Allawi eventually won 25 seats, about 40% fewer than predicted by Blackwill. Interestingly, in that same interview, Blackwill acknowledged that the participation of Sunnis in the December 2005 election would shift the number of seats held by each group (since the prior Sunni boycott artificially boosted the numbers of the non-Sunni parties that did participate, and a correction would now occur).
Just to remind you, there are 275 seats in the Iraqi parliament. In the last election, January election, the Shi’a Alliance got 140 seats, so an absolute majority in that election. The Kurds were at 75 seats, and Allawi’s party was at 40. And the Sunnis had, if I remember correctly, 16, because, of course, they didn’t participate. And it was a national election, one constituency, so it favored turnout.
If support for Allawi was really strong amongst Sunni groups, however, one would have expected Allawi to benefit (or at least avoid harm) from the inclusion of Sunnis. Instead, his list went from 40 seats to 25 - a steeper percentage drop than either the Shiites or Kurds. The influx of Sunni support (or lack thereof) wasn't even enough for him to tread water - or lose seats at the same pace of the other groups that have almost zero Sunni support (ed note: the Kurds are mostly Sunni, but vote for strictly Kurdish parties, and Sunni Arabs don't vote for Kurdish parties as a general rule).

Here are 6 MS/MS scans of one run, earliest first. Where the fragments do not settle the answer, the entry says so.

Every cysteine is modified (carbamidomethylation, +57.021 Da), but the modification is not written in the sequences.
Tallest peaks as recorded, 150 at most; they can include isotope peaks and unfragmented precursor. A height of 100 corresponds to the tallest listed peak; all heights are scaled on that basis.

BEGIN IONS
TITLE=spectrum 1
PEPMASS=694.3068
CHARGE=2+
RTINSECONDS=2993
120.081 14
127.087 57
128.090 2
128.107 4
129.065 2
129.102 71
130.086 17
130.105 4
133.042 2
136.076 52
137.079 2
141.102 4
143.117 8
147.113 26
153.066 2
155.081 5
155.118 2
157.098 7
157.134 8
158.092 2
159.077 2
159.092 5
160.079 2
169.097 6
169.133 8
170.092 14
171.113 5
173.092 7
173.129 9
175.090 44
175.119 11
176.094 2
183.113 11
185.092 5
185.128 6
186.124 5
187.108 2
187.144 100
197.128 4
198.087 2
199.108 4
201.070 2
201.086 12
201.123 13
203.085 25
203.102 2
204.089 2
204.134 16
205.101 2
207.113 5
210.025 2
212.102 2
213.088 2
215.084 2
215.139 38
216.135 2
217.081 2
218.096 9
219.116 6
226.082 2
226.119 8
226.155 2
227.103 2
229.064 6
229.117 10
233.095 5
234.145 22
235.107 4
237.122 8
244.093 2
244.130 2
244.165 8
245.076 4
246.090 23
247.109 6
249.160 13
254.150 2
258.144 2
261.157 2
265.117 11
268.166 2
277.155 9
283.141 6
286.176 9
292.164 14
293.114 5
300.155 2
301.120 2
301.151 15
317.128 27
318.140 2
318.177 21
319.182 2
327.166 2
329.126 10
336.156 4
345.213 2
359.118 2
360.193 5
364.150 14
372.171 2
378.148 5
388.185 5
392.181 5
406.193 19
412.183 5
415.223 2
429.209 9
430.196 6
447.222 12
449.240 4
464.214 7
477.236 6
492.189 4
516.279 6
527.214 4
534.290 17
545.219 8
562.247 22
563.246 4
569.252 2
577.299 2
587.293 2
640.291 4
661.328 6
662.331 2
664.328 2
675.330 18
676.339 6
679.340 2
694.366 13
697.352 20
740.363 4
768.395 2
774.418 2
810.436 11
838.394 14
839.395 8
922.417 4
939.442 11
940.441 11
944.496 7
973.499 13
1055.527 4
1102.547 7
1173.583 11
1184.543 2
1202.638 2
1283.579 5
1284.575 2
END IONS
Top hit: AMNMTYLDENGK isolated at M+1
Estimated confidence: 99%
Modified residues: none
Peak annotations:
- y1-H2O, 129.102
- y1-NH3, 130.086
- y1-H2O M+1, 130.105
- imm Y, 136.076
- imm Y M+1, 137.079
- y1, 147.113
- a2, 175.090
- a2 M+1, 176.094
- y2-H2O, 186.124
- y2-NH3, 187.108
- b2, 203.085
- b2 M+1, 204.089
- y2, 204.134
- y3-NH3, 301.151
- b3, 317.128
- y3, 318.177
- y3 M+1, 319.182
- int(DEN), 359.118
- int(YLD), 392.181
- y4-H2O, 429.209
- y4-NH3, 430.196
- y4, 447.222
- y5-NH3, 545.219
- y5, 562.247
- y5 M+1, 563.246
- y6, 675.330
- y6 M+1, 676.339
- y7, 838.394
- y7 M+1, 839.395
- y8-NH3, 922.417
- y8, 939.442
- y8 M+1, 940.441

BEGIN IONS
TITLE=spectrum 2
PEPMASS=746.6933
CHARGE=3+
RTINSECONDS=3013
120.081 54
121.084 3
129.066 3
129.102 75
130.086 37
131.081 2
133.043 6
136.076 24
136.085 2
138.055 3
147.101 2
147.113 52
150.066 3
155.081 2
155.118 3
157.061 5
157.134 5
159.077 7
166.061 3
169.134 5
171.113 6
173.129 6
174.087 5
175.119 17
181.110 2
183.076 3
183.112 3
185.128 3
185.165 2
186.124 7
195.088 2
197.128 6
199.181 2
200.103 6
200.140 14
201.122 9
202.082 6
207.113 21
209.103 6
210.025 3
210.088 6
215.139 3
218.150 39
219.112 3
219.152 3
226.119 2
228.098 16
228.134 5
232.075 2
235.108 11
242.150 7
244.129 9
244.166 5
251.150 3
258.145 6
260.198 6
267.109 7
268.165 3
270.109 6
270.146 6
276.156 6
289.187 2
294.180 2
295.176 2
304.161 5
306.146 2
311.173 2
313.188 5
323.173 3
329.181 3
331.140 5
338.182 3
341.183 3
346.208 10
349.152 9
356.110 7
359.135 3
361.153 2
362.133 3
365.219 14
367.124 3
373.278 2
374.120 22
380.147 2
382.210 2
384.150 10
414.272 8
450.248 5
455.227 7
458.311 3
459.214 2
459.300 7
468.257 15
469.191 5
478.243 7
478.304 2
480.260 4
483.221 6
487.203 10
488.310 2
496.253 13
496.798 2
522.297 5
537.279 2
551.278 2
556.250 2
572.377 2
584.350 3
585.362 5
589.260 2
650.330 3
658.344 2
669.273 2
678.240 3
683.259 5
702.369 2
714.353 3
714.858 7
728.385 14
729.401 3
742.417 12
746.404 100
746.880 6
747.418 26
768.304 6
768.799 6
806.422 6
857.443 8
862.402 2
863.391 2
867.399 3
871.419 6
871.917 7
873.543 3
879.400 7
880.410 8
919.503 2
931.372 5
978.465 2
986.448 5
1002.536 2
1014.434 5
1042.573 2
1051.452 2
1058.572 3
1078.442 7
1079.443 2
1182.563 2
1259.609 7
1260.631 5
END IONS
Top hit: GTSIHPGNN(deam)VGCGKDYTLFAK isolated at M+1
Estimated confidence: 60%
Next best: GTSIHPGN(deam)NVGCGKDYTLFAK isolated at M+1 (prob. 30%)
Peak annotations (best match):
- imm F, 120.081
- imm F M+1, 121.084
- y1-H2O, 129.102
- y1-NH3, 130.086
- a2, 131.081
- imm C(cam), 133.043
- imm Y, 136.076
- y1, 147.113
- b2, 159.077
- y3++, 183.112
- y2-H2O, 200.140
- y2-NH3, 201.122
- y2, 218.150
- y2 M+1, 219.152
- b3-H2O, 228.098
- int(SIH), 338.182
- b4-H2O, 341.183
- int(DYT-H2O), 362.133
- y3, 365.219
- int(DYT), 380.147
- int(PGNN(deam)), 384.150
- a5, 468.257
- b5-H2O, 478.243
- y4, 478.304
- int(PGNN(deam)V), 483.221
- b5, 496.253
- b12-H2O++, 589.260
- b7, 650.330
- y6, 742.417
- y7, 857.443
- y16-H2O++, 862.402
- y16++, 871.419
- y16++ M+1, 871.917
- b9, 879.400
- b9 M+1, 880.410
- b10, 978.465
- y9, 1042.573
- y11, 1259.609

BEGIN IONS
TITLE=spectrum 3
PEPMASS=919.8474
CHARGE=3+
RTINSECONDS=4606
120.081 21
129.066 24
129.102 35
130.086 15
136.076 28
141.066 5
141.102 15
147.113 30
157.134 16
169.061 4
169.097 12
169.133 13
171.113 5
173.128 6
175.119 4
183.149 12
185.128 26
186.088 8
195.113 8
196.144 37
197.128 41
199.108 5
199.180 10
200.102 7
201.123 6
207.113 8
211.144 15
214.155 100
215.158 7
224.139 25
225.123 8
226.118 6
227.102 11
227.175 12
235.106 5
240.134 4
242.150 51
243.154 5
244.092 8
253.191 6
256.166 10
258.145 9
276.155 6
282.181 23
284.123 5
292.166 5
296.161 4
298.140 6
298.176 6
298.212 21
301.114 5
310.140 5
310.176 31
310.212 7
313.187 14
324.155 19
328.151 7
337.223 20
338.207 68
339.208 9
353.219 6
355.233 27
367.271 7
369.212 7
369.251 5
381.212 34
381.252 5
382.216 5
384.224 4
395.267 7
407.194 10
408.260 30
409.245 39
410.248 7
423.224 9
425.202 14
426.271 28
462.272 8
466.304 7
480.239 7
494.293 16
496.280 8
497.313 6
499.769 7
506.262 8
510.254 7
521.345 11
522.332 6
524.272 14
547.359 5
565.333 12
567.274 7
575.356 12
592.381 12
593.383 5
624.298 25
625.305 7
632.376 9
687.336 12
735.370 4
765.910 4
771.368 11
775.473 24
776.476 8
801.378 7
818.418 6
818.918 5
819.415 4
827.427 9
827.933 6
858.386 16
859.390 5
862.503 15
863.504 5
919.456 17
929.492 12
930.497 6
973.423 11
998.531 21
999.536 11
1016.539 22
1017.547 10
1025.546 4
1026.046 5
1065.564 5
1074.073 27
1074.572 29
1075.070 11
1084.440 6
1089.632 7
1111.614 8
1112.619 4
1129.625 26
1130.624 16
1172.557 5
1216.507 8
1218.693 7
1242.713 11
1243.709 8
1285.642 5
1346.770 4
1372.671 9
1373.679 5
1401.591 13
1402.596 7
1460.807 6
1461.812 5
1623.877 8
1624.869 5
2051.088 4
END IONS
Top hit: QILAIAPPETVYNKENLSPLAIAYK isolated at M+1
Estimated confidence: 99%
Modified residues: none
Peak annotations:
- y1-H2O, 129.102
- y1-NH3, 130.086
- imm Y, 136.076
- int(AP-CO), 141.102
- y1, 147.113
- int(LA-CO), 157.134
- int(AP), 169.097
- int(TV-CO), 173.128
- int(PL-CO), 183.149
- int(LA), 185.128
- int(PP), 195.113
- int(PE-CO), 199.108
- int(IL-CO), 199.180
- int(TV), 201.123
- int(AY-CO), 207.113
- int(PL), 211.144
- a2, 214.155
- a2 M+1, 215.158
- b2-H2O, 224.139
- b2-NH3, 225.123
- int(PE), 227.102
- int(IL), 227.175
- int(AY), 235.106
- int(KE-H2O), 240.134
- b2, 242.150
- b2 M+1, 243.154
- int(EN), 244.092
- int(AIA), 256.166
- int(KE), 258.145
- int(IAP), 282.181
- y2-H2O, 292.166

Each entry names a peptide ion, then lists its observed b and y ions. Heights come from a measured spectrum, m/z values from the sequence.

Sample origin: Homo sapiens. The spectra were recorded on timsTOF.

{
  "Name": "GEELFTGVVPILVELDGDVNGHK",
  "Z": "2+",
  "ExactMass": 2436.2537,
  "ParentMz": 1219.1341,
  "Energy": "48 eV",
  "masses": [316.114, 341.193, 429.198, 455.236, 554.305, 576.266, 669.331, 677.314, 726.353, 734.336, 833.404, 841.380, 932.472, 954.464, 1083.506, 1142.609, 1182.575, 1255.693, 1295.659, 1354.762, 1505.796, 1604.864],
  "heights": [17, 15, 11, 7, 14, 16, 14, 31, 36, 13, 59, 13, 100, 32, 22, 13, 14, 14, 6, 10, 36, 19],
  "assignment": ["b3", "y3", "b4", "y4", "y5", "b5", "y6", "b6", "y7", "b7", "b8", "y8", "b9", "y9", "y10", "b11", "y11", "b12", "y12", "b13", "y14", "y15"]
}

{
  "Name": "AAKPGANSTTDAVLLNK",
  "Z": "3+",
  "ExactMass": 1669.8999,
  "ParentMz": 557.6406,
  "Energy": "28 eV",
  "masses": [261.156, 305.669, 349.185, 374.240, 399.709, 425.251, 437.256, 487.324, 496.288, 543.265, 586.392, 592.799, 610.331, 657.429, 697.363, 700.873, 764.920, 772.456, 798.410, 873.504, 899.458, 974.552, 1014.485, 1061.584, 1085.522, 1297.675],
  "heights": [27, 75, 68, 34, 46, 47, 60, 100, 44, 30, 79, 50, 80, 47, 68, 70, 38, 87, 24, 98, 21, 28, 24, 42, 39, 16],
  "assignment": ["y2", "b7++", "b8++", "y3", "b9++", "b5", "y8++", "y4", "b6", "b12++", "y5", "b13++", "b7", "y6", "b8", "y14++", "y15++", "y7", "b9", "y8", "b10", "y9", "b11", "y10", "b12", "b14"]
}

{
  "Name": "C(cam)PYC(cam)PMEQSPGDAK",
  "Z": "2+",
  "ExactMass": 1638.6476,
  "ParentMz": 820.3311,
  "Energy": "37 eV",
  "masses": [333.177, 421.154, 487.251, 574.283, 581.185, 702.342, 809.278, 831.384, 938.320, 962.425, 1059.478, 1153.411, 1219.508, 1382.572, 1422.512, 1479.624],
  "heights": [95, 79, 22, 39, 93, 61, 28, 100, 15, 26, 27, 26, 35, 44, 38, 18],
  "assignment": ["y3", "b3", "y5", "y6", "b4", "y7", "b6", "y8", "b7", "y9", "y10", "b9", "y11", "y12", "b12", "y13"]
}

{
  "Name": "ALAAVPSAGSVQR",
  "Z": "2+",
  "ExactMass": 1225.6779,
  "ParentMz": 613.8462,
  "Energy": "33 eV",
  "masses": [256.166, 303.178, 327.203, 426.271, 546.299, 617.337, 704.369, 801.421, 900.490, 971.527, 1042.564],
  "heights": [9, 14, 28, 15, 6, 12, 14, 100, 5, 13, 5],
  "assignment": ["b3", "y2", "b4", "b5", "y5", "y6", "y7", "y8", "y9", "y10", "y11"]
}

In Blackwill's defense, his assessment was sober compared so some of the fantastic thinking engaged in by pundits like Michael Rubin and the Wall St Journal editorial board:
On the other hand, the American favorite and secular Shiite, Ayad Allawi, may do better than he did in January. But he also may have trouble forming a government because he is mistrusted by many religious Shiites and some of his associates were tainted by corruption when he was interim prime minister. This could open the way for Ahmed Chalabi--who ran his own candidate list and has demonstrated his competence as energy minister--to form a government. The Kurds, who may carry 25% of the seats, will play a key brokering role.
Chalabi, of course, did much worse than Allawi garnering less than 1% of the vote. Unsurprisingly, he never did quite make it to the prime minister's office.